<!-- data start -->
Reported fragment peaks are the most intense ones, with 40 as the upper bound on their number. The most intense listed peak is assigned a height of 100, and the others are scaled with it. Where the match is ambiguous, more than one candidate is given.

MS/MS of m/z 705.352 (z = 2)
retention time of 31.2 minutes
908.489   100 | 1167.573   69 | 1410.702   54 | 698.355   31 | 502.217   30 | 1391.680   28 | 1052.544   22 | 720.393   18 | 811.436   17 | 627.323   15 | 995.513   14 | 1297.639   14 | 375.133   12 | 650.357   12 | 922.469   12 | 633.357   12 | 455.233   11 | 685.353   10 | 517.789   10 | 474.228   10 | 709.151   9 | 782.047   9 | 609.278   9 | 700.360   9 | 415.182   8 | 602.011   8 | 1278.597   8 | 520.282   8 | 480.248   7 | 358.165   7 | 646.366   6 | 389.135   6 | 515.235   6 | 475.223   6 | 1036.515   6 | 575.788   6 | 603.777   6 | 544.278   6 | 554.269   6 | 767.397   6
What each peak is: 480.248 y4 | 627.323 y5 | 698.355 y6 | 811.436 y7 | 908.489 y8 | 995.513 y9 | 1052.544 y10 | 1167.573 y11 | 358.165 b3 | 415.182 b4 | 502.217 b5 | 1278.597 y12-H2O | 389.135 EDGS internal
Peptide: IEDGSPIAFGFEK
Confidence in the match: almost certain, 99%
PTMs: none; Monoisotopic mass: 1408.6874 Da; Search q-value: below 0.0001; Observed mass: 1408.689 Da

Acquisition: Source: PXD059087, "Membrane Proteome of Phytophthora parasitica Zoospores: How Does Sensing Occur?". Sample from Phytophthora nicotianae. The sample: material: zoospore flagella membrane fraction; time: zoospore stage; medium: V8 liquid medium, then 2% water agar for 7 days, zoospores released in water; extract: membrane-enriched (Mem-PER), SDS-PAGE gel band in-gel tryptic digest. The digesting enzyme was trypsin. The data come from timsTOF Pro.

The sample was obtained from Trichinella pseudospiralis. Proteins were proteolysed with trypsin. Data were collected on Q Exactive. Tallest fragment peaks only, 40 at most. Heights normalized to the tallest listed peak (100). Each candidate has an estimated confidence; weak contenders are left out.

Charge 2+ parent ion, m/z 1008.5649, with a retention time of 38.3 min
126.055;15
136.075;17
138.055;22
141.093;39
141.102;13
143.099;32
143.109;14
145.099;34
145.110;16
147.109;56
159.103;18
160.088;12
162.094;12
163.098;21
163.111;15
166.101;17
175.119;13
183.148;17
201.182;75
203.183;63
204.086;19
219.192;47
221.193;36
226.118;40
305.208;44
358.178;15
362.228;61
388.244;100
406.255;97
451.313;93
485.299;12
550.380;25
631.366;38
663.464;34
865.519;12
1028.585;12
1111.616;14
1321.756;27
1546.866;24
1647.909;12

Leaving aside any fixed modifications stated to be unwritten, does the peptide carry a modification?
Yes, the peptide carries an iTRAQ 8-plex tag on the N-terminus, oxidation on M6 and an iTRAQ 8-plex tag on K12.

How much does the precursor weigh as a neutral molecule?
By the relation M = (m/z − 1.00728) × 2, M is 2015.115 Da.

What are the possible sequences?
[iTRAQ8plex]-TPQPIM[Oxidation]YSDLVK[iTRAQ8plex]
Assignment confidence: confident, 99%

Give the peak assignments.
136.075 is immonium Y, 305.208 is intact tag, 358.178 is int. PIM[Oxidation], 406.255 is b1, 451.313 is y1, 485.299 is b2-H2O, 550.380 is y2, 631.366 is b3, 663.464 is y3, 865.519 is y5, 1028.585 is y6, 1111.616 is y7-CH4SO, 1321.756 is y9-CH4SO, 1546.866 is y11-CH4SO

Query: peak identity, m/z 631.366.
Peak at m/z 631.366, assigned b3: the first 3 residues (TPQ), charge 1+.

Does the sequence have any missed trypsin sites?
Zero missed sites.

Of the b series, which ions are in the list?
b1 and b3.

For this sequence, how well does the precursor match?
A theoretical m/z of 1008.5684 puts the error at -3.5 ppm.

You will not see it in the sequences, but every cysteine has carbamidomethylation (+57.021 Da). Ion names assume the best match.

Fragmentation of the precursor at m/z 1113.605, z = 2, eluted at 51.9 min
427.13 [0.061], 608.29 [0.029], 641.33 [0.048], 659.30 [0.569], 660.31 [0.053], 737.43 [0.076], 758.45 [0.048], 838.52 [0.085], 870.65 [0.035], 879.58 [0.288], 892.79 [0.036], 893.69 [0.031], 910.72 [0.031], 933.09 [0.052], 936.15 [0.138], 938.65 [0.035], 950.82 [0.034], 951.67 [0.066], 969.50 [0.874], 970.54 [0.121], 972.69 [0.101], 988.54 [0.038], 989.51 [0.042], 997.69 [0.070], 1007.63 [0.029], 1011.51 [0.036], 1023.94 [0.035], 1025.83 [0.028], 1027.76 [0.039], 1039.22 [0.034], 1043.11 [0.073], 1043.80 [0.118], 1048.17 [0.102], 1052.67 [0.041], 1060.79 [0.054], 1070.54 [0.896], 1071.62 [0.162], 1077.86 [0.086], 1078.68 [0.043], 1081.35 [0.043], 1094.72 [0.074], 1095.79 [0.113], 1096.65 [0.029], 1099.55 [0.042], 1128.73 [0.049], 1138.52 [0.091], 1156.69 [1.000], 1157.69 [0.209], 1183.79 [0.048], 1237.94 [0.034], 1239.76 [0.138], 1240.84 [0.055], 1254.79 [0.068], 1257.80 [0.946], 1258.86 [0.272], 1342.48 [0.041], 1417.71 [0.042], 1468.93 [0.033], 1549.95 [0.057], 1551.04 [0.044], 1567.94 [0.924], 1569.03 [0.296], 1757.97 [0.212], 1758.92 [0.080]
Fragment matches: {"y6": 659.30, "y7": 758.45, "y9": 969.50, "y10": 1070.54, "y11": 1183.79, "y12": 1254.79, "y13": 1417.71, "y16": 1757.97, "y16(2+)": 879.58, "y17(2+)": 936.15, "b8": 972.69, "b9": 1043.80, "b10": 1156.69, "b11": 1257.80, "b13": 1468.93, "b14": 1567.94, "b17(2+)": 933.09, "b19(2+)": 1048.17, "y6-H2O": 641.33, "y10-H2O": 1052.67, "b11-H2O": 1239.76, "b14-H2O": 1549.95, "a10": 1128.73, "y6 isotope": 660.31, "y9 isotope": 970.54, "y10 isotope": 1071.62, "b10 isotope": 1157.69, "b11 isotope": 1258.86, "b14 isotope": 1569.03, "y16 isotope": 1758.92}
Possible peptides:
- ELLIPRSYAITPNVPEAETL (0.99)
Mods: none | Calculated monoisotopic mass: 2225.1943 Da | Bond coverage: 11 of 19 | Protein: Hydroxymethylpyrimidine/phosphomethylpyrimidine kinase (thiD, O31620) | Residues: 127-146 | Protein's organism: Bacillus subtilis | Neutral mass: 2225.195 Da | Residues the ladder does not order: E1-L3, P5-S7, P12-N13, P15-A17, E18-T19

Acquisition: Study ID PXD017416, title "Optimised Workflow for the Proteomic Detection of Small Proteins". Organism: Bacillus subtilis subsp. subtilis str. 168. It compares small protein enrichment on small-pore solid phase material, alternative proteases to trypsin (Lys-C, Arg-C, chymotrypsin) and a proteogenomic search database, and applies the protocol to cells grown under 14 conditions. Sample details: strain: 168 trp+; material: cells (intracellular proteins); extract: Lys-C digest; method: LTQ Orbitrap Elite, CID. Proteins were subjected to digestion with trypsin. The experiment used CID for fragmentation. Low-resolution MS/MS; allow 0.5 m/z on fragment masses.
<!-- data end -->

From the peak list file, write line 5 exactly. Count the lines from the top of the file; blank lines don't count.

What each peak is: 480.248 y4 | 627.323 y5 | 698.355 y6 | 811.436 y7 | 908.489 y8 | 995.513 y9 | 1052.544 y10 | 1167.573 y11 | 358.165 b3 | 415.182 b4 | 502.217 b5 | 1278.597 y12-H2O | 389.135 EDGS internal